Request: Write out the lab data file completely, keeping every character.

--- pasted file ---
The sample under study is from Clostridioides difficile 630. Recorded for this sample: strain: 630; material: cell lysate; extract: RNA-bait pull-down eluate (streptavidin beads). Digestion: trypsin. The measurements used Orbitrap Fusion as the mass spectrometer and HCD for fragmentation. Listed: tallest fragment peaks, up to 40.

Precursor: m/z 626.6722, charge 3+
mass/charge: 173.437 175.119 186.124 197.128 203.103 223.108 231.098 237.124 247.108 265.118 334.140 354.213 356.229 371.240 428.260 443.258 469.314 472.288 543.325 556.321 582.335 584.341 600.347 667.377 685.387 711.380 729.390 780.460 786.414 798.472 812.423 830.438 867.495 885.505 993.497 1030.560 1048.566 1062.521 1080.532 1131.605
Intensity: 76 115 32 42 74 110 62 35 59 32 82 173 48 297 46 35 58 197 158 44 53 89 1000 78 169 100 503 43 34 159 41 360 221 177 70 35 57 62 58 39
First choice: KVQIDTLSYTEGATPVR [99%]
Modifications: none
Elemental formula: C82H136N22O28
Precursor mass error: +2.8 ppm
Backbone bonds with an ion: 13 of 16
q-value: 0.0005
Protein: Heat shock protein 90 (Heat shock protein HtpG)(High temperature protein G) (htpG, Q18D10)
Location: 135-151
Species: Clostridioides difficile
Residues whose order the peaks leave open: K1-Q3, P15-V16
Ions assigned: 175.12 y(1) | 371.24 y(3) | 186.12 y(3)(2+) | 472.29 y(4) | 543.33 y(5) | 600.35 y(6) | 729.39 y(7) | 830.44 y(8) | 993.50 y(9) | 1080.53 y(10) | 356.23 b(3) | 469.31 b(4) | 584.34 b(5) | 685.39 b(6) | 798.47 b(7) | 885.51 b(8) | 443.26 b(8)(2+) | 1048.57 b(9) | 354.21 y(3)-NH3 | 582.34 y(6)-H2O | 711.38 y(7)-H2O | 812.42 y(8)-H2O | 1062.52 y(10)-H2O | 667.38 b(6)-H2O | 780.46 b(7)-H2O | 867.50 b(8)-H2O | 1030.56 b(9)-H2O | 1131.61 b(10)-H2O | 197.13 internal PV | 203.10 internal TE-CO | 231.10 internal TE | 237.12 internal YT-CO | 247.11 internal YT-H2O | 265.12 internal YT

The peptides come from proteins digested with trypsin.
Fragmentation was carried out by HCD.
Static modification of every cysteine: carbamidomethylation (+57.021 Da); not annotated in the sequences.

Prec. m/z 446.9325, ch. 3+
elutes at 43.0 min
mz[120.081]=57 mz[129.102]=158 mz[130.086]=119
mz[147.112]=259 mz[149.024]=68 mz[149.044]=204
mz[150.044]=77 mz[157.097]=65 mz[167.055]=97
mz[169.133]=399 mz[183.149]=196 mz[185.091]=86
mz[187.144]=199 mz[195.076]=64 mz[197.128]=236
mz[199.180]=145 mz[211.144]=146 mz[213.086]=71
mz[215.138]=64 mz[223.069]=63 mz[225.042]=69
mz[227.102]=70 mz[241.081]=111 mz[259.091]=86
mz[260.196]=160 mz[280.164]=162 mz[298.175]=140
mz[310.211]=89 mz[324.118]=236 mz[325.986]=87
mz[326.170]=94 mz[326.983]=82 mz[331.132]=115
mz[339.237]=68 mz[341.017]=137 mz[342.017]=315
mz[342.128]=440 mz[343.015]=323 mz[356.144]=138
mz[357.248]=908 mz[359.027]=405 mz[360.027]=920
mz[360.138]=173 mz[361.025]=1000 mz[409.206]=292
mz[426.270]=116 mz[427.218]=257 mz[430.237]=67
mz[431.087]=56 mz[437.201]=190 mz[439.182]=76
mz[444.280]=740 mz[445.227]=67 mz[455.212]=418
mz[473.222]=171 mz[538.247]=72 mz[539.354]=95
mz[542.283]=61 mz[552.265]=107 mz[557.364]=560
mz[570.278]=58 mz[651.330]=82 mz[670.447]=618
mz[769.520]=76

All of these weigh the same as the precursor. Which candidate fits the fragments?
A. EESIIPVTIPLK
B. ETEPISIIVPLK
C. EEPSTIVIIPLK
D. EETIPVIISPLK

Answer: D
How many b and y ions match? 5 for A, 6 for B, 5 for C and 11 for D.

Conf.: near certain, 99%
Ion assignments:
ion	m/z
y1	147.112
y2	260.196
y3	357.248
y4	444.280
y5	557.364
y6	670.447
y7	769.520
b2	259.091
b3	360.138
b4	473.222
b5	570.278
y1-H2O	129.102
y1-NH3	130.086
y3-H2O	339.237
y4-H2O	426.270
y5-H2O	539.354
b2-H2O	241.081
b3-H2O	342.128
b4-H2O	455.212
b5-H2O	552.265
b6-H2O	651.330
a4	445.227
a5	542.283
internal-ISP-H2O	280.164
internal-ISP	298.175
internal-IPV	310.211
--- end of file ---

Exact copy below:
The sample under study is from Clostridioides difficile 630. Recorded for this sample: strain: 630; material: cell lysate; extract: RNA-bait pull-down eluate (streptavidin beads). Digestion: trypsin. The measurements used Orbitrap Fusion as the mass spectrometer and HCD for fragmentation. Listed: tallest fragment peaks, up to 40.

Precursor: m/z 626.6722, charge 3+
mass/charge: 173.437 175.119 186.124 197.128 203.103 223.108 231.098 237.124 247.108 265.118 334.140 354.213 356.229 371.240 428.260 443.258 469.314 472.288 543.325 556.321 582.335 584.341 600.347 667.377 685.387 711.380 729.390 780.460 786.414 798.472 812.423 830.438 867.495 885.505 993.497 1030.560 1048.566 1062.521 1080.532 1131.605
Intensity: 76 115 32 42 74 110 62 35 59 32 82 173 48 297 46 35 58 197 158 44 53 89 1000 78 169 100 503 43 34 159 41 360 221 177 70 35 57 62 58 39
First choice: KVQIDTLSYTEGATPVR [99%]
Modifications: none
Elemental formula: C82H136N22O28
Precursor mass error: +2.8 ppm
Backbone bonds with an ion: 13 of 16
q-value: 0.0005
Protein: Heat shock protein 90 (Heat shock protein HtpG)(High temperature protein G) (htpG, Q18D10)
Location: 135-151
Species: Clostridioides difficile
Residues whose order the peaks leave open: K1-Q3, P15-V16
Ions assigned: 175.12 y(1) | 371.24 y(3) | 186.12 y(3)(2+) | 472.29 y(4) | 543.33 y(5) | 600.35 y(6) | 729.39 y(7) | 830.44 y(8) | 993.50 y(9) | 1080.53 y(10) | 356.23 b(3) | 469.31 b(4) | 584.34 b(5) | 685.39 b(6) | 798.47 b(7) | 885.51 b(8) | 443.26 b(8)(2+) | 1048.57 b(9) | 354.21 y(3)-NH3 | 582.34 y(6)-H2O | 711.38 y(7)-H2O | 812.42 y(8)-H2O | 1062.52 y(10)-H2O | 667.38 b(6)-H2O | 780.46 b(7)-H2O | 867.50 b(8)-H2O | 1030.56 b(9)-H2O | 1131.61 b(10)-H2O | 197.13 internal PV | 203.10 internal TE-CO | 231.10 internal TE | 237.12 internal YT-CO | 247.11 internal YT-H2O | 265.12 internal YT

The peptides come from proteins digested with trypsin.
Fragmentation was carried out by HCD.
Static modification of every cysteine: carbamidomethylation (+57.021 Da); not annotated in the sequences.

Prec. m/z 446.9325, ch. 3+
elutes at 43.0 min
mz[120.081]=57 mz[129.102]=158 mz[130.086]=119
mz[147.112]=259 mz[149.024]=68 mz[149.044]=204
mz[150.044]=77 mz[157.097]=65 mz[167.055]=97
mz[169.133]=399 mz[183.149]=196 mz[185.091]=86
mz[187.144]=199 mz[195.076]=64 mz[197.128]=236
mz[199.180]=145 mz[211.144]=146 mz[213.086]=71
mz[215.138]=64 mz[223.069]=63 mz[225.042]=69
mz[227.102]=70 mz[241.081]=111 mz[259.091]=86
mz[260.196]=160 mz[280.164]=162 mz[298.175]=140
mz[310.211]=89 mz[324.118]=236 mz[325.986]=87
mz[326.170]=94 mz[326.983]=82 mz[331.132]=115
mz[339.237]=68 mz[341.017]=137 mz[342.017]=315
mz[342.128]=440 mz[343.015]=323 mz[356.144]=138
mz[357.248]=908 mz[359.027]=405 mz[360.027]=920
mz[360.138]=173 mz[361.025]=1000 mz[409.206]=292
mz[426.270]=116 mz[427.218]=257 mz[430.237]=67
mz[431.087]=56 mz[437.201]=190 mz[439.182]=76
mz[444.280]=740 mz[445.227]=67 mz[455.212]=418
mz[473.222]=171 mz[538.247]=72 mz[539.354]=95
mz[542.283]=61 mz[552.265]=107 mz[557.364]=560
mz[570.278]=58 mz[651.330]=82 mz[670.447]=618
mz[769.520]=76

All of these weigh the same as the precursor. Which candidate fits the fragments?
A. EESIIPVTIPLK
B. ETEPISIIVPLK
C. EEPSTIVIIPLK
D. EETIPVIISPLK

Answer: D
How many b and y ions match? 5 for A, 6 for B, 5 for C and 11 for D.

Conf.: near certain, 99%
Ion assignments:
ion	m/z
y1	147.112
y2	260.196
y3	357.248
y4	444.280
y5	557.364
y6	670.447
y7	769.520
b2	259.091
b3	360.138
b4	473.222
b5	570.278
y1-H2O	129.102
y1-NH3	130.086
y3-H2O	339.237
y4-H2O	426.270
y5-H2O	539.354
b2-H2O	241.081
b3-H2O	342.128
b4-H2O	455.212
b5-H2O	552.265
b6-H2O	651.330
a4	445.227
a5	542.283
internal-ISP-H2O	280.164
internal-ISP	298.175
internal-IPV	310.211